Safe and effective vaccines offer hope for an end to the COVID-19 pandemic. However, the possible emergence of vaccine-resistant SARS-CoV-2 variants, as well as novel coronaviruses, make finding treatments that work against all coronaviruses as important as ever. Now, researchers reporting in ACS’ Journal of Proteome Research have analyzed viral proteins across 27 coronavirus species and thousands of samples from COVID-19 patients, identifying highly conserved sequences that could make the best drug targets.
Drugs often bind inside “pockets” on proteins that hold the drug snugly, causing it to interfere with the protein’s function. Scientists can identify potential drug-binding pockets from the 3D structures of viral proteins. Over time, however, viruses can mutate their protein pockets so that drugs no longer fit. But some drug-binding pockets are so essential to the protein’s function that they can’t be mutated, and these sequences are generally conserved over time in the same and related viruses. Matthieu Schapira and colleagues wanted to find the most highly conserved drug-binding pockets in viral proteins from COVID-19 patient samples and from other coronaviruses, revealing the most promising targets for pan-coronavirus drugs.
The team used a computer algorithm to identify drug-binding pockets in the 3D structures of 15 SARS-CoV-2 proteins. The researchers then found corresponding proteins in 27 coronavirus species and compared their sequences in the drug-binding pockets. The two most conserved druggable sites were a pocket overlapping the RNA binding site of the helicase nsp13, and a binding pocket containing the catalytic site of the RNA-dependent RNA polymerase nsp12. Both of these proteins are involved in viral RNA replication and transcription. The drug-binding pocket on nsp13 was also the most highly conserved across thousands of SARS-CoV-2 samples taken from COVID-19 patients, with not a single mutation.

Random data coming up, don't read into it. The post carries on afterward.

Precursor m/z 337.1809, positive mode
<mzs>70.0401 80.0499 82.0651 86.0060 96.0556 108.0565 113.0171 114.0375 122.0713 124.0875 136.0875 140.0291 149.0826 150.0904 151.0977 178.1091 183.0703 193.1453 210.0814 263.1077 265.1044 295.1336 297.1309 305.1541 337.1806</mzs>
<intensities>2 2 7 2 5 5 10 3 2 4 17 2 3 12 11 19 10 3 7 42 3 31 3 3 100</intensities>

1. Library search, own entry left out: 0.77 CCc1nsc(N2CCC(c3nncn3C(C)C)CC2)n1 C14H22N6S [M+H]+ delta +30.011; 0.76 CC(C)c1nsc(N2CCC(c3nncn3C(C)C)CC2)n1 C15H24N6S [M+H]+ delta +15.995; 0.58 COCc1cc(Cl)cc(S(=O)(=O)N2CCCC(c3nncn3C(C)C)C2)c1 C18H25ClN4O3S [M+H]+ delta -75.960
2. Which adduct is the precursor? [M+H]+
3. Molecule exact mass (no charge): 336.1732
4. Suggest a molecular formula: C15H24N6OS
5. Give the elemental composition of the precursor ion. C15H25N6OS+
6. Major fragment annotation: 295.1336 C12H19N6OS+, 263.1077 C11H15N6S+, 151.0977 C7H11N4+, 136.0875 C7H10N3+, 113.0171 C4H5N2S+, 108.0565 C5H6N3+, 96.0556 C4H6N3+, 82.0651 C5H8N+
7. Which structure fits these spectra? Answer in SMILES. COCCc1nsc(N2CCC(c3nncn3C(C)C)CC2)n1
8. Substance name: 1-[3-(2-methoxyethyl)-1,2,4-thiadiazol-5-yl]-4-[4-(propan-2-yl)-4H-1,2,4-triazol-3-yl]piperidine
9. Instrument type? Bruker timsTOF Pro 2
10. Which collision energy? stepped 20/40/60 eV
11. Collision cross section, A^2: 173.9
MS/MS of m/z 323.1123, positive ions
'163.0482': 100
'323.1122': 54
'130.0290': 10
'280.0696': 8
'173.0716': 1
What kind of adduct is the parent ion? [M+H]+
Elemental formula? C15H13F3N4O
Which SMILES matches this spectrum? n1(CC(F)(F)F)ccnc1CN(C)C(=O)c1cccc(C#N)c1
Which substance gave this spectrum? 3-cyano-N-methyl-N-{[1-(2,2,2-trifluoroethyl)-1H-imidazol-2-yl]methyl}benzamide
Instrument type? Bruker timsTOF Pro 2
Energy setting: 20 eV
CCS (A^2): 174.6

The researchers say that novel antiviral drugs targeting the catalytic site of nsp12 are currently in phase II and III clinical trials for COVID-19, and that the RNA binding site of nsp13 is a previously underexplored target that should be a high priority for drug development.
Reference: “Genetic Variability of the SARS-CoV-2 Pocketome” by Setayesh Yazdani, Nicola De Maio, Yining Ding, Vijay Shahani, Nick Goldman and Matthieu Schapira, 28 June 2021, Journal of Proteome Research.
The authors acknowledge funding from the Natural Sciences and Engineering Research Council of Canada, the European Molecular Biology Laboratory and the Structural Genomics Consortium.
All the talk is about the spike proteins, but the real problem is in the virus and how coronaviruses may attack cells and why two of the most dangerous, MERS and Covid-19, are so infectious. My independent research has found multiple one-in-a-million nucleotide sequence matches between all the coronaviruses and the human genome. Those sequences are the same as some of the DHU loops of human tRNA. Using those loops and their anticodon matches, viruses may be able to fool the nucleus membrane in cells to allow the virus to enter and associate with the human DNA, creating more opportunities for further infection. Our immune system may be compromised and may no longer be able to stop the virus and other diseases from attacking organs throughout the body. Vaccines that attack the virus protein shells while ignoring their contents are doomed to failure from the Darwin effect, but recognizing these DHU loops suggests a possible approach to successful coronavirus vaccines. For MERS, eliminating the nucleotide sequence CAGTGGTAG from the virus may make it less infectious and stimulate the body to create antibodies to attack the entire virus. And eliminating the nucleotide sequence TAGTGGTGAG from Covid-19 may do the same thing. Only the infection process is considered in my work, not the innate virulence of the virus. For more info, check out this YouTube: https://www.youtube.com/watch?v=pd4OD4GpsJI
The Indians seem to be sure Ivermectin works well against covid, particularly as a prophylactic. In fact, The Indian Bar Association has taken legal action against the World Health Organization’s (WHO) Chief Scientist Dr. Soumya Swaminathan for her alleged role in spreading disinformation on the use of ivermectin to treat COVID-19.
Ivermectin is an inexpensive, old drug(out of patent) with a good safety record that is often used as a prophylactic for parasitic infections in the third world. The big drug corporations want to sell fancy new in patent drug at very high prices, so the media does not talk much about Ivermectin.